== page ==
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Tag Archive: DISCLOSE

Suggestions for the OGP National Action Plan



The Obama Administration is expected to release the second version of its Open Government Partnership National Action Plan this fall.  The Open Government Partnership (OGP) is the primary multi-national initiative for open government, founded in 2011. The original US plan, released on September 20, 2011, covered a lot of ground, but also suffered a lack of detail and ignored several of the most pressing transparency issues. (Both money in politics and national security went uncovered.)

Given the US’s leadership role in the world (and in OGP), and the variety of issues the country faces, we hope the US National Action Plan will demonstrate how an administration can use transparency reform to help address some of the most fundamental challenges it faces.

The following are four Sunlight priorities for the upcoming US National Action Plan, and are priorities that we’ve often repeated to White House officials in our work.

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States Not Waiting for Congress to Act on Disclosure of Dark Money


This week, New York Attorney General Eric Schneiderman adopted bold new disclosure rules to shine a light on dark money spent on elections in New York. Effective immediately, groups that spend $10,000 or more on state and local electioneering will have to publicly disclose their contributions and expenditures on the New York Open Government website. Nonprofits registered with the state will also be required to report the percentage of their expenditures that go to federal, state and local electioneering. Last week in California, the Senate passed a version of the DISCLOSE Act. If enacted, the bill would require disclosure of donors to outside groups that run political ads. 
 And in Montana, Republican lawmakers this week unveiled a proposal for a ballot measure that would require any entities that spend money to influence campaigns in the state to make public information about their financial supporters. Unlimited secret money has been fueling our elections to an ever-greater extent since 2010, when the Supreme Court decided in the Citizens United case that corporate money could be used to influence elections so long the spending is “independent” of candidates’ campaigns. The Court relied on the mistaken assumption that in the Internet era, such spending would be transparent, noting, “prompt disclosure of expenditures can provide shareholders and citizens with the information needed to hold corporations and elected officials accountable for their positions.” What the Court failed to take into account was Congress’ inability to pass laws that would ensure the public had the spending information needed to hold “corporations and elected officials accountable.” Instead, at least $300 million in dark money was spent during the 2012 election cycle, while Congress continues to sputter along in its effort to create a disclosure regime.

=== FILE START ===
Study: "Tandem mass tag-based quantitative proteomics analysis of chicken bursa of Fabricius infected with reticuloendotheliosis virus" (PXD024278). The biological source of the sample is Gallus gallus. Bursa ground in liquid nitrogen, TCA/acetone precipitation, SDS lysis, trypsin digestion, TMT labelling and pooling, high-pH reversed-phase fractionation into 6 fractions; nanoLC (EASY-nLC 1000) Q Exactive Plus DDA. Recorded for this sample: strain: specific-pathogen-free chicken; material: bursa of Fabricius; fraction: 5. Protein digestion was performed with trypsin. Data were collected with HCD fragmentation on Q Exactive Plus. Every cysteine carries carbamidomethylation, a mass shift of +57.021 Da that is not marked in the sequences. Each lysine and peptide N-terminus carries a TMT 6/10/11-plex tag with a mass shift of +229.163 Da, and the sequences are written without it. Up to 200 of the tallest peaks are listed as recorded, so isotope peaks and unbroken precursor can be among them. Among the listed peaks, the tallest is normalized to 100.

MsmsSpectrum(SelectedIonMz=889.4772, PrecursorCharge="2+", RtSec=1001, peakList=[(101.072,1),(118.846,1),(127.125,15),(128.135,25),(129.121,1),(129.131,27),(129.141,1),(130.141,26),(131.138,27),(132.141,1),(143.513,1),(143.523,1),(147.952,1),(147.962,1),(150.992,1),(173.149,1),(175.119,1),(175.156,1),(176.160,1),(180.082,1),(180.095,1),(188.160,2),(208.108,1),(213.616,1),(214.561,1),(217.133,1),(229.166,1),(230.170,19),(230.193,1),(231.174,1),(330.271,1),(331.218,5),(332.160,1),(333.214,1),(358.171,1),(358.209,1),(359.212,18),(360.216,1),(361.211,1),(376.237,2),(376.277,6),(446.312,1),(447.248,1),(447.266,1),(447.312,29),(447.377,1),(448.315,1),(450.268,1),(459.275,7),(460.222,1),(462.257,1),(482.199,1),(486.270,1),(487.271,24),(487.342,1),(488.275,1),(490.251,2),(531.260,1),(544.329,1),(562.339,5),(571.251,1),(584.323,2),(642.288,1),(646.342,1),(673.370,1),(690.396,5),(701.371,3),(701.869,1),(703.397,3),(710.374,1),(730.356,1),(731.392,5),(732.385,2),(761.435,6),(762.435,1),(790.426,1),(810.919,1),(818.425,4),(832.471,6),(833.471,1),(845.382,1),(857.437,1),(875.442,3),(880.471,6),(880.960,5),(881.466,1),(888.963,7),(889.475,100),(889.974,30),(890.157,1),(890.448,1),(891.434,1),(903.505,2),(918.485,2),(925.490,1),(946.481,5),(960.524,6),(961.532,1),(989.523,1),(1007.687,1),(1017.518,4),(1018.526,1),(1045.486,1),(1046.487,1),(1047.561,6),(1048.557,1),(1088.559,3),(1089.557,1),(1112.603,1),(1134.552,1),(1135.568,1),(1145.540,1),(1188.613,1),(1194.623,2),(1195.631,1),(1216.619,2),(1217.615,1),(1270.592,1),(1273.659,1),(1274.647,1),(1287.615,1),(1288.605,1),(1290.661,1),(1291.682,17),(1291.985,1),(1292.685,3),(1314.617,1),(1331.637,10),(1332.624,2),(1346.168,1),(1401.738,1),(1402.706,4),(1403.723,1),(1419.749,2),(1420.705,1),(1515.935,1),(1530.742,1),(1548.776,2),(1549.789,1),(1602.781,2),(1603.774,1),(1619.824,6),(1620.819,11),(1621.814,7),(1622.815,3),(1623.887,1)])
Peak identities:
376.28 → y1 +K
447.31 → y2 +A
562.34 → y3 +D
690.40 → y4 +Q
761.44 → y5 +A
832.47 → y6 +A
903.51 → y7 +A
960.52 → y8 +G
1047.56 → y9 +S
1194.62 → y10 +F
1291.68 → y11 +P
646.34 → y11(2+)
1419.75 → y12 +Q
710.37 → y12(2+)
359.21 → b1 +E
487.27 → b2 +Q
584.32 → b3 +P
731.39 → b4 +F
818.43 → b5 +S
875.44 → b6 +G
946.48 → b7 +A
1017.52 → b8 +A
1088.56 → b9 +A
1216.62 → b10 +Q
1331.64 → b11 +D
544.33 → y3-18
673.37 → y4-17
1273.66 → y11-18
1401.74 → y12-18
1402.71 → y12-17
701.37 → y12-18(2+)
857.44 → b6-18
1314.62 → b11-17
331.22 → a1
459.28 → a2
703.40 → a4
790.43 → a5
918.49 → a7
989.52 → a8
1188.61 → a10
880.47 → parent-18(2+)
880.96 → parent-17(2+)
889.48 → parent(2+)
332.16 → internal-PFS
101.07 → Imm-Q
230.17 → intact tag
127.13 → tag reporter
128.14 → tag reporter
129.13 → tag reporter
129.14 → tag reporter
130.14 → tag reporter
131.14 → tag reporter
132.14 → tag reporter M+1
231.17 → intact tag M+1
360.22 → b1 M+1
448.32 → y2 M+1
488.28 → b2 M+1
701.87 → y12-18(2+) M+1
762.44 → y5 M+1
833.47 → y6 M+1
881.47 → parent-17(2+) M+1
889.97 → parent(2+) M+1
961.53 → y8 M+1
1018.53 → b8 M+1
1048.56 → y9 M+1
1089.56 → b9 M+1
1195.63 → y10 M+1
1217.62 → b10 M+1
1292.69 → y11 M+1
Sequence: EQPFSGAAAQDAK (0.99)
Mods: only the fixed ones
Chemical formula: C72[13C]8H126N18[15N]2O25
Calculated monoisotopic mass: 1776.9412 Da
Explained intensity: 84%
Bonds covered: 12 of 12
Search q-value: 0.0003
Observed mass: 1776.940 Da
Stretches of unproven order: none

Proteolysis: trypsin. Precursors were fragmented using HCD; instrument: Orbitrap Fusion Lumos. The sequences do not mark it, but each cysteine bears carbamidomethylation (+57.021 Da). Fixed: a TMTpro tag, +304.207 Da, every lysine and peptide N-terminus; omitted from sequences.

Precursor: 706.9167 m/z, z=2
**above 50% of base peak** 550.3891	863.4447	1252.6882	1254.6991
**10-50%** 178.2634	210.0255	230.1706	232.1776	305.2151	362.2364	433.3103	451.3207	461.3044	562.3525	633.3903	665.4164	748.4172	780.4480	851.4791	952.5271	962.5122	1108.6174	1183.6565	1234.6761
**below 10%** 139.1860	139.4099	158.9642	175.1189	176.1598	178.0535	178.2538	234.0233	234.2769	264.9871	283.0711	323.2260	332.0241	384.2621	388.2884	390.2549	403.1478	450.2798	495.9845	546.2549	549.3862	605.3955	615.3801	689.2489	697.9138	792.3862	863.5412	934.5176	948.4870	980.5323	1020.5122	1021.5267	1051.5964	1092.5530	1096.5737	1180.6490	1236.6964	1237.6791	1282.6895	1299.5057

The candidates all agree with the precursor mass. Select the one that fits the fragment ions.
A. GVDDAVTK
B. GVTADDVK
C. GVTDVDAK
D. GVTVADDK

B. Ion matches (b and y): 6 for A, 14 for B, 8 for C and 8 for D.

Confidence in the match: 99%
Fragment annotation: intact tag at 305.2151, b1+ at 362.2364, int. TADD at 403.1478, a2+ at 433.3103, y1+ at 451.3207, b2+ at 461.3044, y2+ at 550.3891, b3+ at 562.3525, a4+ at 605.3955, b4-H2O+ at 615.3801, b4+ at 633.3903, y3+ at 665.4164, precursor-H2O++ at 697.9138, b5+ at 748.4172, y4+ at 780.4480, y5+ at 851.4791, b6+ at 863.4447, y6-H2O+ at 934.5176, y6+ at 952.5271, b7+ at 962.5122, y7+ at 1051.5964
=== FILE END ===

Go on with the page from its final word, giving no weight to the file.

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Sunlight’s Priorities for the Next Administration


Regardless of who wins the presidential election, the next administration will have enormous power to say how open our government will be. We have organized our priorities for the next administration below, to share where we think our work on executive branch issues will be focused, in advance of the election results. From money in politics to open data, spending, and freedom of information, we'll be working to open up the Executive Branch. We'd love to hear any suggestions you might have for Sunlight's Executive Branch work, please leave additional ideas in the comments below. (We'll also be sharing other recommendations soon, including a legislative agenda for the 113th Congress, and a suite of reform proposals for the House and Senate rules packages.) Sunlight Reform Agenda for the Next Administration:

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